A day in the life of a building surveyor

Continuing with the series where we look at various roles within the organisation, building surveyor Davinia Mohabier, gives us an insight into a typical day in her role.

Why and when did you join Notting Hill Genesis?
I was out of work for a number of months, then suddenly received three jobs offers at the same time, including one for the BBC. I remember my older siblings saying “a job in housing/council is a job for life” so I accepted the job offer with Sutherland Housing Association (subsidiary of Genesis) as an administrator in 2004. I have been lucky to have worked my way up six roles since then and had Notting Hill Genesis sponsor six years of study.

What is your role?
As a building surveyor my core role is to manage repairs within resident’s homes. This starts with an initial meeting on site with the resident (sometimes with the local officer or contractor too). I then compile a report of the survey, scrutinise quotes from the contractor and manage the works until completion.

Our surveying services are not exclusive to social housing residents, it’s also available to leaseholders and care and support residents. Being in this role I understand I have two hats, one being that I have to endorse Notting Hill Genesis policies and procedures, but with the satisfaction of the resident being my main focus.

What can a typical day(s) look like?
A typical day for me starts with me checking my emails and writing down my inspection addresses at 6.30am. Then, I get the kids ready for school, complete the school run by 8:30am, then drive to my first inspection for 9.00am. Normally, I like to complete three or four inspections before lunchtime, so that I can spend the rest of the day concentrating on compiling my survey reports.

The reports do take a long time to complete as they need to be of a particular standard in case they are presented in court. I also answer queries, emails and work on my projects which takes me up to 5pm. Sometimes I open the laptop before bed to complete the reports I worked on during the day and get a head start for the next working day.

What do you find the most rewarding?
The most rewarding aspect of my job is seeing the repairs through to fruition and knowing it has improved a resident’s living conditions. This could be the simplest of repairs but just seeing how appreciative residents are and how the works have positively impacted their lives makes this job worth it.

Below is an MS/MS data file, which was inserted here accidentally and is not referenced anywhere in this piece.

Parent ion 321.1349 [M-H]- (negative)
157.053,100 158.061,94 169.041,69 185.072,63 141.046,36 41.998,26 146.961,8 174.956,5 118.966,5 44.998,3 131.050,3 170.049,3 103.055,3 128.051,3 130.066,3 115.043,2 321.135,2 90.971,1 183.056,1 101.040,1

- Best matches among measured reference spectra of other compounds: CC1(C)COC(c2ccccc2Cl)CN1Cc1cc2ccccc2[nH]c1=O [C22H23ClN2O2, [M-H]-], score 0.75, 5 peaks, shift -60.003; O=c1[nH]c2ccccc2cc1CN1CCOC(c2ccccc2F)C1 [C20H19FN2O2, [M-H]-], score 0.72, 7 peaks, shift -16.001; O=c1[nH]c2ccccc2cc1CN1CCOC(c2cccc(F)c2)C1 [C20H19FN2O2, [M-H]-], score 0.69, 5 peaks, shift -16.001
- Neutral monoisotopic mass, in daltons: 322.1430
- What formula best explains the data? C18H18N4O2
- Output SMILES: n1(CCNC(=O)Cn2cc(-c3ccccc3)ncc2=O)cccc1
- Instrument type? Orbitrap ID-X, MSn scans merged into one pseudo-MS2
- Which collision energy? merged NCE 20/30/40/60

What are the frustrations?
The increase in fuel prices is having a major effect on the conditions of our properties and many residents are financially unable to heat their homes sufficiently. This will only get worse as the price of fuel continues to increase. Surveyors are receiving more and more referrals for window renewals and mould growth and the pressure is on us to do more than just remove mould. We have to consider alternative solutions such as thermal insulation and thermal paint to affected areas which could end up costing thousands or evenmillions of pounds to put right.

What do you do in your spare time?
I don’t know what spare time is! I am a mother to a 19-month-old and a nine-year-old, so all my time is spent catering to their needs. On the off chance that I get a few minutes to myself, I try to complete a home workout or go for a walk (I am very aware of how much my mental health can be impacted if I don’t exercise).

Other than that, cooking, cleaning and being the main source of entertainment for the children have replaced my previous hobbies which included going on holidays, going to the gym, and socialising with friends and family.

Is there a situation that you were able to resolve that stayed with you?
We had a situation where a building was set on fire in the underground car park and all the residents were decanted from their properties into the nearest hotel. Although most of the damage was confined to the underground car park, services such as the electrics and water pipes serving each flat were damaged meaning repairs were intricate and took a long time to resolve.

I became the project manager for repairs and my role involved coordinating all contractors, attending site every day (including some Saturdays), attending weekly meetings and updating residents and senior management every evening. As expected, the residents were extremely disgruntled as there had been issues with rough sleepers gaining access to the car park, but I was able to gain their trust and formed long lasting relationships with both the residents and contractors alike.

The sense of achievement I felt once all the repairs were completed, and the residents were finally able to return to their homes after such a frightening ordeal will always stay with me.

One thing you would like residents to know about building surveyors.
As a building surveyor, I am here to help tenants live in their homes with minimal disruption from defects or necessary repairs. Should there be any repairs, it is the resident that is held at the forefront and my job is to make sure you are satisfied during and at the end of the repair process.

Funniest thing a resident has said to you?
“You’re my surveyor? I expected my surveyor to be an old man! You don’t look like an old man!”